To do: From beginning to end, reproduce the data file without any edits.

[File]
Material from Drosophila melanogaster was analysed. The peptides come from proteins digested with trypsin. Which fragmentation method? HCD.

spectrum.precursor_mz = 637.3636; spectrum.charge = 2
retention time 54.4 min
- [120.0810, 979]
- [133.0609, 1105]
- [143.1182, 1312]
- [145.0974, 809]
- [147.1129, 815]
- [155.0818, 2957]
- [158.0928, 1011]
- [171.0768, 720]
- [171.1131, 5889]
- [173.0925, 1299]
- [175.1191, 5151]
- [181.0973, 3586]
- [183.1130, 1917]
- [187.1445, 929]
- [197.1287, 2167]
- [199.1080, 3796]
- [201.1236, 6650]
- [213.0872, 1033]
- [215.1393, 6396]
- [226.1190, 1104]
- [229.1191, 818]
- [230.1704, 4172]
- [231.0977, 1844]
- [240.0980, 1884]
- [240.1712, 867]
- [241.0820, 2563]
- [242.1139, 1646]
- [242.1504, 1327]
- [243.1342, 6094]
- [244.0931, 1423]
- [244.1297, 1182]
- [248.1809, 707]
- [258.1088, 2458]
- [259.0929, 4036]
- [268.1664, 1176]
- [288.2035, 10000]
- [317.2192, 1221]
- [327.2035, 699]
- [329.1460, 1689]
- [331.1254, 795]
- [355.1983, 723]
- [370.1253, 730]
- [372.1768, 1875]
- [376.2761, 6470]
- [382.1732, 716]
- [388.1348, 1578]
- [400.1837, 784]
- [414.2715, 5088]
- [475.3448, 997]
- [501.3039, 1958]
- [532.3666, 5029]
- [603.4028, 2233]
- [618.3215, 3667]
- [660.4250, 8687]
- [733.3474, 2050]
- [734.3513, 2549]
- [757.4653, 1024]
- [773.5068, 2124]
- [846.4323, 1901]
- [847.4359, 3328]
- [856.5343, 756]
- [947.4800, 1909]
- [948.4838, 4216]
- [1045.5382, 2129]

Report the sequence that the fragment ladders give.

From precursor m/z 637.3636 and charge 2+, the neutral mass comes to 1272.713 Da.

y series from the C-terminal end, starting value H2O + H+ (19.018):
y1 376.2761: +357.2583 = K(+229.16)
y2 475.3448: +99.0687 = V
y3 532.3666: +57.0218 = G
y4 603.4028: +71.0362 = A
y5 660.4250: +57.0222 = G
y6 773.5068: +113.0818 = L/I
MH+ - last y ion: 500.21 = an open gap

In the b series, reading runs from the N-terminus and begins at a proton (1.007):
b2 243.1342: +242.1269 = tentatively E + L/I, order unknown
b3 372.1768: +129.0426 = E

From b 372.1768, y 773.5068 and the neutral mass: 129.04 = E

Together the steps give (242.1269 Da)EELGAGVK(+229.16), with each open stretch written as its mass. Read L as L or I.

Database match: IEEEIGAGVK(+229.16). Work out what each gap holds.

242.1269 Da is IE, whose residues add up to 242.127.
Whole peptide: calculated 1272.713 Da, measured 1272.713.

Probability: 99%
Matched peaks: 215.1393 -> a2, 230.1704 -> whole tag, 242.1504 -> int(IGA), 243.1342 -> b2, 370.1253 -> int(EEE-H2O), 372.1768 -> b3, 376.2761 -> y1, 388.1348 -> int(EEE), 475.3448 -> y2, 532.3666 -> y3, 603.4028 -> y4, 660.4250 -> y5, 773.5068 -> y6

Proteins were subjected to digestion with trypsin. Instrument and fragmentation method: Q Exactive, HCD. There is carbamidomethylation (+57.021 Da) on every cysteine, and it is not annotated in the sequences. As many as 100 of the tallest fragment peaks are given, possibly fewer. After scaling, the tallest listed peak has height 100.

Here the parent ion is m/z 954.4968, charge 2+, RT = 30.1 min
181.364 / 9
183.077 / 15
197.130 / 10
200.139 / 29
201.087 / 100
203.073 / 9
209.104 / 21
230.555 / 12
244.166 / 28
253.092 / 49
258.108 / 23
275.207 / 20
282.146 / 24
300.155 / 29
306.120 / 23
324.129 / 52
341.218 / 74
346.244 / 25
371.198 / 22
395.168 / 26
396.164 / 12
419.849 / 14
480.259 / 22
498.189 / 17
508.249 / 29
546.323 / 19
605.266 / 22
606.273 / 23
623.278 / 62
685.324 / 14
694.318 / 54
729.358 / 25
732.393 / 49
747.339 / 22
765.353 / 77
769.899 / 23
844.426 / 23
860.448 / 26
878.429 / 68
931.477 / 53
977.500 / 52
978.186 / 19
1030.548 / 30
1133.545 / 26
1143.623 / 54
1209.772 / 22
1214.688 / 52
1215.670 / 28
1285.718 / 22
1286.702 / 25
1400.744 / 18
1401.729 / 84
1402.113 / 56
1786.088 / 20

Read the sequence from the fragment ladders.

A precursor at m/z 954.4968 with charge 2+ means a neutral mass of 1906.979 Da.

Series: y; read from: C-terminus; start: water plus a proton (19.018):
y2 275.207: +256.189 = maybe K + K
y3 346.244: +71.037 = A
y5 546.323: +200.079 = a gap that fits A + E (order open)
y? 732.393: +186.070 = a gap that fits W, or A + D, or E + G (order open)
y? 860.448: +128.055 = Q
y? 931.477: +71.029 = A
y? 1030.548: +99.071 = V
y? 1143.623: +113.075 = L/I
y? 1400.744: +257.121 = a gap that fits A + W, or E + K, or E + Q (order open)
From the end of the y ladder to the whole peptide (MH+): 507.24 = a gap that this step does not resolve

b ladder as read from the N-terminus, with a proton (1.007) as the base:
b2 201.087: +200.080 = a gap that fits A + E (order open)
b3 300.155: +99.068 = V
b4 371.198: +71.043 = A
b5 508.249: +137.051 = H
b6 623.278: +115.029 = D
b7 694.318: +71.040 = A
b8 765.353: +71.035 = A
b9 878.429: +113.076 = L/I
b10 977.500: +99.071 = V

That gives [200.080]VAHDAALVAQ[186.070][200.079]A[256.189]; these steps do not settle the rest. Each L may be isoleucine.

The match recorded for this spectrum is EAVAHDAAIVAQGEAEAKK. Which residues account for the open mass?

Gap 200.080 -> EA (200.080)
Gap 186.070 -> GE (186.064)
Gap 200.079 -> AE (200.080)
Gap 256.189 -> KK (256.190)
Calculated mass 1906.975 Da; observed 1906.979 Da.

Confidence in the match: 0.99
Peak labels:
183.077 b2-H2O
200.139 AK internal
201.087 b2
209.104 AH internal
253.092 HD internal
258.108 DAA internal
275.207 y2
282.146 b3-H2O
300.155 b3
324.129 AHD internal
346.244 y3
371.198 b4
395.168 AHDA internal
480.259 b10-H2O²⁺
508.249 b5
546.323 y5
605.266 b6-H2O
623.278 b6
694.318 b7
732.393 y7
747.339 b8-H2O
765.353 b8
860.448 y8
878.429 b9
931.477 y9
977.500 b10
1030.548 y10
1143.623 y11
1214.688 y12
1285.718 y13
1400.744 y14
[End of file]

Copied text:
Material from Drosophila melanogaster was analysed. The peptides come from proteins digested with trypsin. Which fragmentation method? HCD.

spectrum.precursor_mz = 637.3636; spectrum.charge = 2
retention time 54.4 min
- [120.0810, 979]
- [133.0609, 1105]
- [143.1182, 1312]
- [145.0974, 809]
- [147.1129, 815]
- [155.0818, 2957]
- [158.0928, 1011]
- [171.0768, 720]
- [171.1131, 5889]
- [173.0925, 1299]
- [175.1191, 5151]
- [181.0973, 3586]
- [183.1130, 1917]
- [187.1445, 929]
- [197.1287, 2167]
- [199.1080, 3796]
- [201.1236, 6650]
- [213.0872, 1033]
- [215.1393, 6396]
- [226.1190, 1104]
- [229.1191, 818]
- [230.1704, 4172]
- [231.0977, 1844]
- [240.0980, 1884]
- [240.1712, 867]
- [241.0820, 2563]
- [242.1139, 1646]
- [242.1504, 1327]
- [243.1342, 6094]
- [244.0931, 1423]
- [244.1297, 1182]
- [248.1809, 707]
- [258.1088, 2458]
- [259.0929, 4036]
- [268.1664, 1176]
- [288.2035, 10000]
- [317.2192, 1221]
- [327.2035, 699]
- [329.1460, 1689]
- [331.1254, 795]
- [355.1983, 723]
- [370.1253, 730]
- [372.1768, 1875]
- [376.2761, 6470]
- [382.1732, 716]
- [388.1348, 1578]
- [400.1837, 784]
- [414.2715, 5088]
- [475.3448, 997]
- [501.3039, 1958]
- [532.3666, 5029]
- [603.4028, 2233]
- [618.3215, 3667]
- [660.4250, 8687]
- [733.3474, 2050]
- [734.3513, 2549]
- [757.4653, 1024]
- [773.5068, 2124]
- [846.4323, 1901]
- [847.4359, 3328]
- [856.5343, 756]
- [947.4800, 1909]
- [948.4838, 4216]
- [1045.5382, 2129]

Report the sequence that the fragment ladders give.

From precursor m/z 637.3636 and charge 2+, the neutral mass comes to 1272.713 Da.

y series from the C-terminal end, starting value H2O + H+ (19.018):
y1 376.2761: +357.2583 = K(+229.16)
y2 475.3448: +99.0687 = V
y3 532.3666: +57.0218 = G
y4 603.4028: +71.0362 = A
y5 660.4250: +57.0222 = G
y6 773.5068: +113.0818 = L/I
MH+ - last y ion: 500.21 = an open gap

In the b series, reading runs from the N-terminus and begins at a proton (1.007):
b2 243.1342: +242.1269 = tentatively E + L/I, order unknown
b3 372.1768: +129.0426 = E

From b 372.1768, y 773.5068 and the neutral mass: 129.04 = E

Together the steps give (242.1269 Da)EELGAGVK(+229.16), with each open stretch written as its mass. Read L as L or I.

Database match: IEEEIGAGVK(+229.16). Work out what each gap holds.

242.1269 Da is IE, whose residues add up to 242.127.
Whole peptide: calculated 1272.713 Da, measured 1272.713.

Probability: 99%
Matched peaks: 215.1393 -> a2, 230.1704 -> whole tag, 242.1504 -> int(IGA), 243.1342 -> b2, 370.1253 -> int(EEE-H2O), 372.1768 -> b3, 376.2761 -> y1, 388.1348 -> int(EEE), 475.3448 -> y2, 532.3666 -> y3, 603.4028 -> y4, 660.4250 -> y5, 773.5068 -> y6

Proteins were subjected to digestion with trypsin. Instrument and fragmentation method: Q Exactive, HCD. There is carbamidomethylation (+57.021 Da) on every cysteine, and it is not annotated in the sequences. As many as 100 of the tallest fragment peaks are given, possibly fewer. After scaling, the tallest listed peak has height 100.

Here the parent ion is m/z 954.4968, charge 2+, RT = 30.1 min
181.364 / 9
183.077 / 15
197.130 / 10
200.139 / 29
201.087 / 100
203.073 / 9
209.104 / 21
230.555 / 12
244.166 / 28
253.092 / 49
258.108 / 23
275.207 / 20
282.146 / 24
300.155 / 29
306.120 / 23
324.129 / 52
341.218 / 74
346.244 / 25
371.198 / 22
395.168 / 26
396.164 / 12
419.849 / 14
480.259 / 22
498.189 / 17
508.249 / 29
546.323 / 19
605.266 / 22
606.273 / 23
623.278 / 62
685.324 / 14
694.318 / 54
729.358 / 25
732.393 / 49
747.339 / 22
765.353 / 77
769.899 / 23
844.426 / 23
860.448 / 26
878.429 / 68
931.477 / 53
977.500 / 52
978.186 / 19
1030.548 / 30
1133.545 / 26
1143.623 / 54
1209.772 / 22
1214.688 / 52
1215.670 / 28
1285.718 / 22
1286.702 / 25
1400.744 / 18
1401.729 / 84
1402.113 / 56
1786.088 / 20

Read the sequence from the fragment ladders.

A precursor at m/z 954.4968 with charge 2+ means a neutral mass of 1906.979 Da.

Series: y; read from: C-terminus; start: water plus a proton (19.018):
y2 275.207: +256.189 = maybe K + K
y3 346.244: +71.037 = A
y5 546.323: +200.079 = a gap that fits A + E (order open)
y? 732.393: +186.070 = a gap that fits W, or A + D, or E + G (order open)
y? 860.448: +128.055 = Q
y? 931.477: +71.029 = A
y? 1030.548: +99.071 = V
y? 1143.623: +113.075 = L/I
y? 1400.744: +257.121 = a gap that fits A + W, or E + K, or E + Q (order open)
From the end of the y ladder to the whole peptide (MH+): 507.24 = a gap that this step does not resolve

b ladder as read from the N-terminus, with a proton (1.007) as the base:
b2 201.087: +200.080 = a gap that fits A + E (order open)
b3 300.155: +99.068 = V
b4 371.198: +71.043 = A
b5 508.249: +137.051 = H
b6 623.278: +115.029 = D
b7 694.318: +71.040 = A
b8 765.353: +71.035 = A
b9 878.429: +113.076 = L/I
b10 977.500: +99.071 = V

That gives [200.080]VAHDAALVAQ[186.070][200.079]A[256.189]; these steps do not settle the rest. Each L may be isoleucine.

The match recorded for this spectrum is EAVAHDAAIVAQGEAEAKK. Which residues account for the open mass?

Gap 200.080 -> EA (200.080)
Gap 186.070 -> GE (186.064)
Gap 200.079 -> AE (200.080)
Gap 256.189 -> KK (256.190)
Calculated mass 1906.975 Da; observed 1906.979 Da.

Confidence in the match: 0.99
Peak labels:
183.077 b2-H2O
200.139 AK internal
201.087 b2
209.104 AH internal
253.092 HD internal
258.108 DAA internal
275.207 y2
282.146 b3-H2O
300.155 b3
324.129 AHD internal
346.244 y3
371.198 b4
395.168 AHDA internal
480.259 b10-H2O²⁺
508.249 b5
546.323 y5
605.266 b6-H2O
623.278 b6
694.318 b7
732.393 y7
747.339 b8-H2O
765.353 b8
860.448 y8
878.429 b9
931.477 y9
977.500 b10
1030.548 y10
1143.623 y11
1214.688 y12
1285.718 y13
1400.744 y14